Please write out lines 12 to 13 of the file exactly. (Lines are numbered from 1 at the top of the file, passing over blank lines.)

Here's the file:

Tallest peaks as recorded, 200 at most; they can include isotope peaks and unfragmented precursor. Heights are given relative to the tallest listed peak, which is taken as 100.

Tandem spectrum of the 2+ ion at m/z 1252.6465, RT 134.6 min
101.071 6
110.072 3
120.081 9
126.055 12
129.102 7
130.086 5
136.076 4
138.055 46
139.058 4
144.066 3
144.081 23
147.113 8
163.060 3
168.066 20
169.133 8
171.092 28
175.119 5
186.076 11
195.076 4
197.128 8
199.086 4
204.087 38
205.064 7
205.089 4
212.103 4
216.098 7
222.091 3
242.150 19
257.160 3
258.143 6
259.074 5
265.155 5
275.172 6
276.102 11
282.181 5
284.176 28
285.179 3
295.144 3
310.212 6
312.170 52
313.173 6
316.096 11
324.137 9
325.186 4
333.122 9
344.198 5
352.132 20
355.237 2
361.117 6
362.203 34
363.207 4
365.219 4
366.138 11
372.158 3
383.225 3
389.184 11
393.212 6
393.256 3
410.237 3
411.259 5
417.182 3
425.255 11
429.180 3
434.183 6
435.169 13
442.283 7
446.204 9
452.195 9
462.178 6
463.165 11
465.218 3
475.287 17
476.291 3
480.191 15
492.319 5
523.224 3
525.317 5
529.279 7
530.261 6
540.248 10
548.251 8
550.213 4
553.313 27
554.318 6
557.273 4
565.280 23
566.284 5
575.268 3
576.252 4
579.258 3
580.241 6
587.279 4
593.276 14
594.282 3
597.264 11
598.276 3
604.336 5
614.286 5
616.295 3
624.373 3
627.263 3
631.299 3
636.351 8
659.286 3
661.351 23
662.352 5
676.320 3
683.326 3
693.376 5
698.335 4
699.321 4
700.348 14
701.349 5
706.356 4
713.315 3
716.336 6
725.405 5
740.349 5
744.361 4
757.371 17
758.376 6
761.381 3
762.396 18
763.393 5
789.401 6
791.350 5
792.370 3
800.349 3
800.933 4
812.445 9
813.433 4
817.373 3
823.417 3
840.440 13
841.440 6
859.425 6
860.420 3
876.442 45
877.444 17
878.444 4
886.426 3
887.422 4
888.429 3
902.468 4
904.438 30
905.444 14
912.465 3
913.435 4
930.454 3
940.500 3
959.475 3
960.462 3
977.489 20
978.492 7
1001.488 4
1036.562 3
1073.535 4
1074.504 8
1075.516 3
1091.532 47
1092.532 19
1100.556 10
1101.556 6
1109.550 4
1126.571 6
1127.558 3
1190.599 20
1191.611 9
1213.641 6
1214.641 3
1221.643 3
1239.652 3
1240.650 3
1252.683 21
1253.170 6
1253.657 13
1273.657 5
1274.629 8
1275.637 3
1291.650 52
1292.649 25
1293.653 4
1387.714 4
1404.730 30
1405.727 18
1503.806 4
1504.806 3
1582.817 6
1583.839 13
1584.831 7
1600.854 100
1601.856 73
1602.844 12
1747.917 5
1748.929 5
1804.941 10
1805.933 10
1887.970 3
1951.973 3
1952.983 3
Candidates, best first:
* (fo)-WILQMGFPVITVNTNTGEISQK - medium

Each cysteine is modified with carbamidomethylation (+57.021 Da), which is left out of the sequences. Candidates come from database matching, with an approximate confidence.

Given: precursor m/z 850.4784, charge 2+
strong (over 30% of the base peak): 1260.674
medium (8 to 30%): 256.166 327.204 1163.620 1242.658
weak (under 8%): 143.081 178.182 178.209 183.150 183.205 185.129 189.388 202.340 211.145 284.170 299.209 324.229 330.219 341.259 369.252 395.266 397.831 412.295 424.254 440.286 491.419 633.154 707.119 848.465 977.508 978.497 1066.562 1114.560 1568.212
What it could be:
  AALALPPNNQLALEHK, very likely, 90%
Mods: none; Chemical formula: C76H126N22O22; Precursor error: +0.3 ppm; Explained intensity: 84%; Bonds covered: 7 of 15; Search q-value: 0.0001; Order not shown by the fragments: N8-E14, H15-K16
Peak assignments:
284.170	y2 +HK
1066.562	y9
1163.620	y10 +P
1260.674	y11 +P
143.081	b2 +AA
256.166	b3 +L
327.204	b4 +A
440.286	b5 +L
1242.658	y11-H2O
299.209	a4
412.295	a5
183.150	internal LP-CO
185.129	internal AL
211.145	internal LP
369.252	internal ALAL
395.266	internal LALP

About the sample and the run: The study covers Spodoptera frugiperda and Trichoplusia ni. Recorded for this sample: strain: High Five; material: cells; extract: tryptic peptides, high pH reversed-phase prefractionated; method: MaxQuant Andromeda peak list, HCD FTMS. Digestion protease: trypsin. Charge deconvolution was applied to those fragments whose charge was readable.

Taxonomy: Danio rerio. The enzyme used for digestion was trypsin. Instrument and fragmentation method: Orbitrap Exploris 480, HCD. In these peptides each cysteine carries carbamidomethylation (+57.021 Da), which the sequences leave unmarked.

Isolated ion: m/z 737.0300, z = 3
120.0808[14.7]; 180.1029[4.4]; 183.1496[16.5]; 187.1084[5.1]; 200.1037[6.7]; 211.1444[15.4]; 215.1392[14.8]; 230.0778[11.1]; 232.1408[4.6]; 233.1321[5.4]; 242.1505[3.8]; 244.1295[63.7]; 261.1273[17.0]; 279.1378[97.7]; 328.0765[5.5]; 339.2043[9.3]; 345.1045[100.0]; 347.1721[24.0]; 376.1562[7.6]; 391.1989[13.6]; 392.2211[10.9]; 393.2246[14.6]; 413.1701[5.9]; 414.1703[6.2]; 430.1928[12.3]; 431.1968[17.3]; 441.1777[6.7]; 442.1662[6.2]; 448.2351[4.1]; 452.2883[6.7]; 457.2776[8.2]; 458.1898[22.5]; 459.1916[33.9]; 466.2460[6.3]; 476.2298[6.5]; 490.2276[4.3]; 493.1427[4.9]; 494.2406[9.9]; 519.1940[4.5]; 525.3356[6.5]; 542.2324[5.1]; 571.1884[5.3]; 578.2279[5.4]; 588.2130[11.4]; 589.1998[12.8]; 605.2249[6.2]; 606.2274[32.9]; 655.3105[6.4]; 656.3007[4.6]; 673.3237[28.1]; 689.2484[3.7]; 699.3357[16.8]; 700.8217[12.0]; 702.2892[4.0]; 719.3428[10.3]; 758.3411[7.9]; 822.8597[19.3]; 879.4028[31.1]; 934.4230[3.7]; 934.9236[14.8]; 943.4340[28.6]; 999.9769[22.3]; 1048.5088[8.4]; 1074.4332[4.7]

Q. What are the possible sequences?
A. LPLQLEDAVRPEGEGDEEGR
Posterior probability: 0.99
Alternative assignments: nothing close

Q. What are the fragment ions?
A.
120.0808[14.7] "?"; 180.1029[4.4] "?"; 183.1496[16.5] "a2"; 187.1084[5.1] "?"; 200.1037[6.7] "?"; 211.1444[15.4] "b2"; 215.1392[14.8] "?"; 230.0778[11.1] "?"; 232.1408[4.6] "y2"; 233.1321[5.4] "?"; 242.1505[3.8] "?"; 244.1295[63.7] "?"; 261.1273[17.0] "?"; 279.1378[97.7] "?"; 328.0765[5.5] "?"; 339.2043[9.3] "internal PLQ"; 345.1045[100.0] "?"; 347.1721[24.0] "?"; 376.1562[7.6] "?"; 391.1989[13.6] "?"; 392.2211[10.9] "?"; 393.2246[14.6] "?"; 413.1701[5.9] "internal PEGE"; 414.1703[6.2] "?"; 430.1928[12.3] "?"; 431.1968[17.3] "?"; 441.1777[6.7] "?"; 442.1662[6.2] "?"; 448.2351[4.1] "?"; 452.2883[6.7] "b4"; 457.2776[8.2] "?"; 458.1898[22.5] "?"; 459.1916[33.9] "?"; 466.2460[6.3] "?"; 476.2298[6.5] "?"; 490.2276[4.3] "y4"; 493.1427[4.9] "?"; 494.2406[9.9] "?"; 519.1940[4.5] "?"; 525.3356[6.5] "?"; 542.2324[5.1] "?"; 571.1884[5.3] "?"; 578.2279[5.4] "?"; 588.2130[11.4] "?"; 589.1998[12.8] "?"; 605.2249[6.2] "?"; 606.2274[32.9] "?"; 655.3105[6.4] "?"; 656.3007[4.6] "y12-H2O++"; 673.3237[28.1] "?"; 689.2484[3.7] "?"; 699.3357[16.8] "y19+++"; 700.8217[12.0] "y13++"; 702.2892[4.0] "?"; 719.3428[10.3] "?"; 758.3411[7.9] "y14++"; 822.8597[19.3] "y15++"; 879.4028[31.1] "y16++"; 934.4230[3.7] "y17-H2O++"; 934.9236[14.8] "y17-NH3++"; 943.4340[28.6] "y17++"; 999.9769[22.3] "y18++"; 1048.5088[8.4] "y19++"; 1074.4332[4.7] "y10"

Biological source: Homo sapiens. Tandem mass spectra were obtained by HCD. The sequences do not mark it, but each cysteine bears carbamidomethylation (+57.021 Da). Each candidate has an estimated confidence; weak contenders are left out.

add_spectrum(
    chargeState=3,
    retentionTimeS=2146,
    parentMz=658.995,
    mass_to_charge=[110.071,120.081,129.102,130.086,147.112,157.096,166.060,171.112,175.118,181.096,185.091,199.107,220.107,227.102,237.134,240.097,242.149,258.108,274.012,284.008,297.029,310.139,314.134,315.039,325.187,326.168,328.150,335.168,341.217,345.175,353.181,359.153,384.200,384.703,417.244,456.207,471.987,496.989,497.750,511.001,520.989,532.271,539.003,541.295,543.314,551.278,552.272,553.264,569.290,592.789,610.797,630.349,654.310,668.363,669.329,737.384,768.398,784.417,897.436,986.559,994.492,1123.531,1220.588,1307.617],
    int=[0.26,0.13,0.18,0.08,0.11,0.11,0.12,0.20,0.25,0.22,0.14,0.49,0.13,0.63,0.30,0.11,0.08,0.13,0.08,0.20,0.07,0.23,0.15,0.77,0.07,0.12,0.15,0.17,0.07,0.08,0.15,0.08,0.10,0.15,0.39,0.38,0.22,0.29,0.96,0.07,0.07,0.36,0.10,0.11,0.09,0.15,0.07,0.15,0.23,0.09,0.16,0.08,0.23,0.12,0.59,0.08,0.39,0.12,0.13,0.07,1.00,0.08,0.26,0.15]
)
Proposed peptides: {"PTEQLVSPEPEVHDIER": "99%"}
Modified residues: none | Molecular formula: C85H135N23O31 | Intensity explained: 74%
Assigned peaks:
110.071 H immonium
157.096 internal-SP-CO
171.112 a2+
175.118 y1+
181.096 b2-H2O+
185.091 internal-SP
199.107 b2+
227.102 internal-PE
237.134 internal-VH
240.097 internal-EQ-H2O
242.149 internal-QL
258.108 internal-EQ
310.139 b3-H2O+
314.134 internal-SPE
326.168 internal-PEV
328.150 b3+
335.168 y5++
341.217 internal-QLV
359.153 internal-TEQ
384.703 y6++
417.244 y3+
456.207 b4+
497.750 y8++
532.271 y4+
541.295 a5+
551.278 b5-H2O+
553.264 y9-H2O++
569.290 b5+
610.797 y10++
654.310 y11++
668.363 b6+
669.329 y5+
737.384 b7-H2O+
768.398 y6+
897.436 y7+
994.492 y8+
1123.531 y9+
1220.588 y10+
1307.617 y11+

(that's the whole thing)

144.066 3
144.081 23